( Originally Published early 20th century )
When we came out of the church, we said to the coachman, "Go to the Colosseum." In a quarter of an hour or so he stopped at the gate, and we went in.
It is no fiction, but plain, sober, honest truth, to say (so suggestive and distinct is it at this hour) that for a moment—actually in passing in they who will may have the whole great pile before them as it used to be, with thousands of eager faces staring down into the arena, and such a whirl of strife and dust going on there as no language can describe.
Its solitude, its awful beauty, and its utter desolation strike upon the stranger the next moment like a softened sorrow, and never in his life, perhaps, will he be so moved and overcome by any sight not immediately connected with his own affections and afflictions.
To see it crumbling there, an inch a year, its walls and arches overgrown with green, its corridors open to the day, the long grass growing in its porches, young trees of yesterday springing up on its ragged parapets and bearing fruit (chance produce of the seeds dropped there by the birds who build their nests within its chinks and crannies); to see its pit of fight filled up with earth, and the peaceful cross planted in the center; to climb into its upper halls and look down on ruin, ruin, ruin all about it, — the triumphal arches of Constantine, Septimius Severus, and Titus, the Roman Forum, the palace of the Caesars, the temples of the old religion, fallen down and gone, — is to see the ghost of old Rome, wicked, wonderful old city, haunting the very ground on which its people trod.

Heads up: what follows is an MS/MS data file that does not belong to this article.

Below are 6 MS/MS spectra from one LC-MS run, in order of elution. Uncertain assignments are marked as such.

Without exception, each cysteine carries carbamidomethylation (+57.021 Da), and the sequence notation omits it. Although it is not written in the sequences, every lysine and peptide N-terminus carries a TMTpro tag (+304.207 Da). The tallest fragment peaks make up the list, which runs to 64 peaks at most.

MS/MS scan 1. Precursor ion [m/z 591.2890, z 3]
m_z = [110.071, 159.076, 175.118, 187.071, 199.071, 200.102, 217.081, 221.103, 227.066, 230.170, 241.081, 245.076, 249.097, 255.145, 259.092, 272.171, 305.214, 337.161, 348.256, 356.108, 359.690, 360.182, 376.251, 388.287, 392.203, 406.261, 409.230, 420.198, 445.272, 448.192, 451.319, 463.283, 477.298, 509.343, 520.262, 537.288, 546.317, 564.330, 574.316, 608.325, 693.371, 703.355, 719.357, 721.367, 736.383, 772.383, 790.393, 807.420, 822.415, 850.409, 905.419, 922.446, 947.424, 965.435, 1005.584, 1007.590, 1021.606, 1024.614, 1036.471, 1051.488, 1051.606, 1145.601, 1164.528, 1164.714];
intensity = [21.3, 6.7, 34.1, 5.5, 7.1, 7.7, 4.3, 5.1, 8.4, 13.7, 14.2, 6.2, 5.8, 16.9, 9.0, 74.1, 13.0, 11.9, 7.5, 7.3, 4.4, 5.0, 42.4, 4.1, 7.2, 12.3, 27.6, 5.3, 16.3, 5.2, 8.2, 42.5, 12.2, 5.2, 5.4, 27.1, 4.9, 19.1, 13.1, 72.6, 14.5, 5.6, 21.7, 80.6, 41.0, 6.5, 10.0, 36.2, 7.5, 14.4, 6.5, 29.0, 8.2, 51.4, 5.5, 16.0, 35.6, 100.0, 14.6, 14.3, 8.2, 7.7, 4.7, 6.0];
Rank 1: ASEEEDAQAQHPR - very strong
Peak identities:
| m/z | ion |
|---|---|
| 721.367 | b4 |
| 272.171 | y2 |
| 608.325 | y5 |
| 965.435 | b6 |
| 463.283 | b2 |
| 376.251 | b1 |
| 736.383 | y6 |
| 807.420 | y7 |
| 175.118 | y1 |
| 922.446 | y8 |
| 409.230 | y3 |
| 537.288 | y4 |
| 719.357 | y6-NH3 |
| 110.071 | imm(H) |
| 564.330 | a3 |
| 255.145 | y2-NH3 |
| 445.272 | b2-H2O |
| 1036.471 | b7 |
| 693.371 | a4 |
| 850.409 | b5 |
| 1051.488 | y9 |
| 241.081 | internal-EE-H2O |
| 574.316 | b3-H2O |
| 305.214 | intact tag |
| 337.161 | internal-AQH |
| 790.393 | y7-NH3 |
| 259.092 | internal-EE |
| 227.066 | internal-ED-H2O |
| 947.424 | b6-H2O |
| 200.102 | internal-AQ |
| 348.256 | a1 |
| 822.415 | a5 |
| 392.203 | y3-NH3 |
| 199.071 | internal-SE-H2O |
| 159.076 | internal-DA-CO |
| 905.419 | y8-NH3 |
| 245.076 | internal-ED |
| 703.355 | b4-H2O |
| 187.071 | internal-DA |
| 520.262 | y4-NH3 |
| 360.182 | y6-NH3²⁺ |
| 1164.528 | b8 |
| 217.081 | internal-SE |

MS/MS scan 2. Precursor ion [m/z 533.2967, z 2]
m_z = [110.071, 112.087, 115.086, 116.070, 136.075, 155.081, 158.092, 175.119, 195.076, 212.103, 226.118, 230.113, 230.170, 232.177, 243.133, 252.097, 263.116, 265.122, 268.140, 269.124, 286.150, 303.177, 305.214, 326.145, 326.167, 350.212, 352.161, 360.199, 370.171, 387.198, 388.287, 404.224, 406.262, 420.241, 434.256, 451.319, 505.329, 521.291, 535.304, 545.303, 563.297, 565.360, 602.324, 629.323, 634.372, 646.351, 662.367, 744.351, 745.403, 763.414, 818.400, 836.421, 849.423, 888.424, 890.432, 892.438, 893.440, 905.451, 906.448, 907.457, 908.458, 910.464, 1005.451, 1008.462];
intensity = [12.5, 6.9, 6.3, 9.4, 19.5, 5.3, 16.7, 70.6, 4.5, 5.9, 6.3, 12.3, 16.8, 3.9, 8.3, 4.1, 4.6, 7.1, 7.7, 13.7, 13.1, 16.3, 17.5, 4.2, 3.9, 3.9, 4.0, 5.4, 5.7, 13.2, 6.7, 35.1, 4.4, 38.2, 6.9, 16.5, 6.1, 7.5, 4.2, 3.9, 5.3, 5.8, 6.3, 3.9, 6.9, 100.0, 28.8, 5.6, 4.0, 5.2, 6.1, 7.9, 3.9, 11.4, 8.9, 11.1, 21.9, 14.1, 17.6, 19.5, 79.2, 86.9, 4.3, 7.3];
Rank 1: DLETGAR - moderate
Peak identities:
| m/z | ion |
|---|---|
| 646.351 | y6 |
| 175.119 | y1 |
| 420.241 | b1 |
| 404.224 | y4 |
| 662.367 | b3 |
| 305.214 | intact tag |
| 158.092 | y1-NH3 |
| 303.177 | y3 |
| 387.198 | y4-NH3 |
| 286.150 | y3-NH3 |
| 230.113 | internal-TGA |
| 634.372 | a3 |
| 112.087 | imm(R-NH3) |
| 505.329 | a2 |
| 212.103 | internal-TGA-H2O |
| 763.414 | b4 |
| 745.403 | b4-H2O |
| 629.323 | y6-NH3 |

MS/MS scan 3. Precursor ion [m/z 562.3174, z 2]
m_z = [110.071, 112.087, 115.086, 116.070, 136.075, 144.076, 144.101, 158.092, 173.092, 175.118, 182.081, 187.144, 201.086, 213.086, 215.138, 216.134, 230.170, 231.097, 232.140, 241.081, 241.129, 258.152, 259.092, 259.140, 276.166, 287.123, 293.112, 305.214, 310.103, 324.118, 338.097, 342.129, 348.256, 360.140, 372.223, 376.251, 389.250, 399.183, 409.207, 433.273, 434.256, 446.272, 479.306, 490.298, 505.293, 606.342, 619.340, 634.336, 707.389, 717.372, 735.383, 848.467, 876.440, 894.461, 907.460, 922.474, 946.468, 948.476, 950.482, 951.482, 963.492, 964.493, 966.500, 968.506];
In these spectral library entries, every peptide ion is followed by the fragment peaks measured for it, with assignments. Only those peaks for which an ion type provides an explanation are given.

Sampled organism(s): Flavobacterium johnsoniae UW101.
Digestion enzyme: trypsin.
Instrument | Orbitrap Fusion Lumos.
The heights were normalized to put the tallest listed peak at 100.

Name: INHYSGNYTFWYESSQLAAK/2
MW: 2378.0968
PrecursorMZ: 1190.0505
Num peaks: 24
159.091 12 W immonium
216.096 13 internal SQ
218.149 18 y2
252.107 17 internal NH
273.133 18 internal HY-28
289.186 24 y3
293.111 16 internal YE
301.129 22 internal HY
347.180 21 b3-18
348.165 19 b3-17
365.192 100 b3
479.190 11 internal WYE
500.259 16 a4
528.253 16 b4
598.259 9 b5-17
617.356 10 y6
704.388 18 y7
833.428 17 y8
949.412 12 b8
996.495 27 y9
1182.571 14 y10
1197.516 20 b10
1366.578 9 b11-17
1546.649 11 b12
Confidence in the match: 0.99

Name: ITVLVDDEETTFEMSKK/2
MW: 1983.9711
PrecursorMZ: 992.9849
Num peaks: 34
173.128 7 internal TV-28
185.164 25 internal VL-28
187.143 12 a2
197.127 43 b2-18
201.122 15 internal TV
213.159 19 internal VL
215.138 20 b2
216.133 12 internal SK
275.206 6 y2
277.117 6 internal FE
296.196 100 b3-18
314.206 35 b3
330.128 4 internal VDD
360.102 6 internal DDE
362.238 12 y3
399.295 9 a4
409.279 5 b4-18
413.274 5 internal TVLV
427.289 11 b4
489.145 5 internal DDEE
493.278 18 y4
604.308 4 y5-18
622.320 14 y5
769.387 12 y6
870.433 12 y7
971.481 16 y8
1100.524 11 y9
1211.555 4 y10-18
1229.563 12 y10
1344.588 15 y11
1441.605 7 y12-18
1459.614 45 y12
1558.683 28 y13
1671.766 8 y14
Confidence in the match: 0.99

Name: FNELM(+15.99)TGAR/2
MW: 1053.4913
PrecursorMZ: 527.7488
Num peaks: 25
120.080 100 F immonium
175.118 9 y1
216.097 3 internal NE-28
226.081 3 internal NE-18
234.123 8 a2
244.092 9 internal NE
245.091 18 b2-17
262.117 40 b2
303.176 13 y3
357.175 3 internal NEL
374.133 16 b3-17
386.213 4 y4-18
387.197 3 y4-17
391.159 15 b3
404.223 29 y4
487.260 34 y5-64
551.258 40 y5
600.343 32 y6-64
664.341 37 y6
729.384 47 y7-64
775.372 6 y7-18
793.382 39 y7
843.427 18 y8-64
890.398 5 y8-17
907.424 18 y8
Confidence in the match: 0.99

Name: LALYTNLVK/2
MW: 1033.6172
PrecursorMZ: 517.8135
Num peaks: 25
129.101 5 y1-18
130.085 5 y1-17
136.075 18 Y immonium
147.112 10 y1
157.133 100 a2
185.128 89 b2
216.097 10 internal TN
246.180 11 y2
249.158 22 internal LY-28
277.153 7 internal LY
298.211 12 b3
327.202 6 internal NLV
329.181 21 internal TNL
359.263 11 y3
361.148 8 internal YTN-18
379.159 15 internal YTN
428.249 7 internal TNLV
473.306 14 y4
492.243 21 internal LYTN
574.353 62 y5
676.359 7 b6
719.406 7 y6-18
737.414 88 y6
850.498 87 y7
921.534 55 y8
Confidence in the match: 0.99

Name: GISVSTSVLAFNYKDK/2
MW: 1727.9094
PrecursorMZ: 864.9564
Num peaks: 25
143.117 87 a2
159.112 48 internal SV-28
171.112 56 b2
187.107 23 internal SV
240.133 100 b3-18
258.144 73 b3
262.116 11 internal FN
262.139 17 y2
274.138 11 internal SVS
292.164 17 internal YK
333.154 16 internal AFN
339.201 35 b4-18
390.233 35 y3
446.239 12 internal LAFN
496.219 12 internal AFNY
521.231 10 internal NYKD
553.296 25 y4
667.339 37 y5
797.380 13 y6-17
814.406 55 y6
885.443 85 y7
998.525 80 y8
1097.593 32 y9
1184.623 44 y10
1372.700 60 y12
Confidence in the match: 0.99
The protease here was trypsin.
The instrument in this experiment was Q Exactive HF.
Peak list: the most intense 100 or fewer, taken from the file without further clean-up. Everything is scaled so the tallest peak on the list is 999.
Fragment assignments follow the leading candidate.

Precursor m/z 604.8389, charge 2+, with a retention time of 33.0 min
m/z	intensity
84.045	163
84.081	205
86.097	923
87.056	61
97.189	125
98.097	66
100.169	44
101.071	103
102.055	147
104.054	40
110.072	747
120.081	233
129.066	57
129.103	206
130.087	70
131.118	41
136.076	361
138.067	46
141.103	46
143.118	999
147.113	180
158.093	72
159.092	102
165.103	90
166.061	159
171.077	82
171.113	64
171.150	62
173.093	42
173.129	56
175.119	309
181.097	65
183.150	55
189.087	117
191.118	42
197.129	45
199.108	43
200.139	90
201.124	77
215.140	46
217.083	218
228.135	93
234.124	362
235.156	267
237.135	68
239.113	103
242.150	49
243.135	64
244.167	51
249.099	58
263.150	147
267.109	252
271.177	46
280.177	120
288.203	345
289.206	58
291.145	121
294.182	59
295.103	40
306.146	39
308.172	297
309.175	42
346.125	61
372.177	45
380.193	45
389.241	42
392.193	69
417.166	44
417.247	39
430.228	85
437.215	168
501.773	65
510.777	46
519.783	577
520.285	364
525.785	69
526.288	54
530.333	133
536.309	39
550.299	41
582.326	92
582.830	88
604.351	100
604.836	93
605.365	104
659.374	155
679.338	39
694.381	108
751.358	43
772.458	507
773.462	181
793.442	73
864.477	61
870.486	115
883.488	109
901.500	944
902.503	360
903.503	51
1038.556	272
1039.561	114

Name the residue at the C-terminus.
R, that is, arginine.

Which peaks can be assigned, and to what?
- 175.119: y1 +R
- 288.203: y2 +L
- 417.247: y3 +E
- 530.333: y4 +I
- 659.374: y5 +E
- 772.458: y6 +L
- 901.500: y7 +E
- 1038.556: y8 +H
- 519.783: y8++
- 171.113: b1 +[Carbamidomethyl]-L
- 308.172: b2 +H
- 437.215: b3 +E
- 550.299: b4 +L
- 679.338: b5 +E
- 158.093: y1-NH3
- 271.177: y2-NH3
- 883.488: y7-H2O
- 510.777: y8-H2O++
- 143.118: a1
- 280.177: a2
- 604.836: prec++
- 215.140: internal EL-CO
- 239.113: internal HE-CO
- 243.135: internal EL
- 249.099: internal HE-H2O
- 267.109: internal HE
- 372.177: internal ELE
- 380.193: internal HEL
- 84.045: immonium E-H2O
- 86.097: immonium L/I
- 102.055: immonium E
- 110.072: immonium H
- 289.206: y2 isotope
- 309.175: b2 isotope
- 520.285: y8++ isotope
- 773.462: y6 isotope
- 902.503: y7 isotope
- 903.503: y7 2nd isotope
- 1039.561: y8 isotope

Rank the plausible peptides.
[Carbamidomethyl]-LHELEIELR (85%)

It is the most impressive, the most stately, the most solemn, grand, majestic, mournful sight conceivable. Never, in its bloodiest crime, can the sight of the gigantic Colosseum, full and running over with the lustiest life, have moved one heart as it must move all who look upon it now — a ruin. God be thanked —a ruin !
Abridged from " Pictures from Italy "
Colosseum(kol'o se'um).—Constantine (kon'stan tin).—arena (are na): the central part of Roman amphitheaters, in which the combats of gladiators or of wild beasts occurred. — arches of Constantine, Septimius Severus, Titus (ti'tus): great triumphal arches erected by the Roman emperors of these names, to celebrate their victories.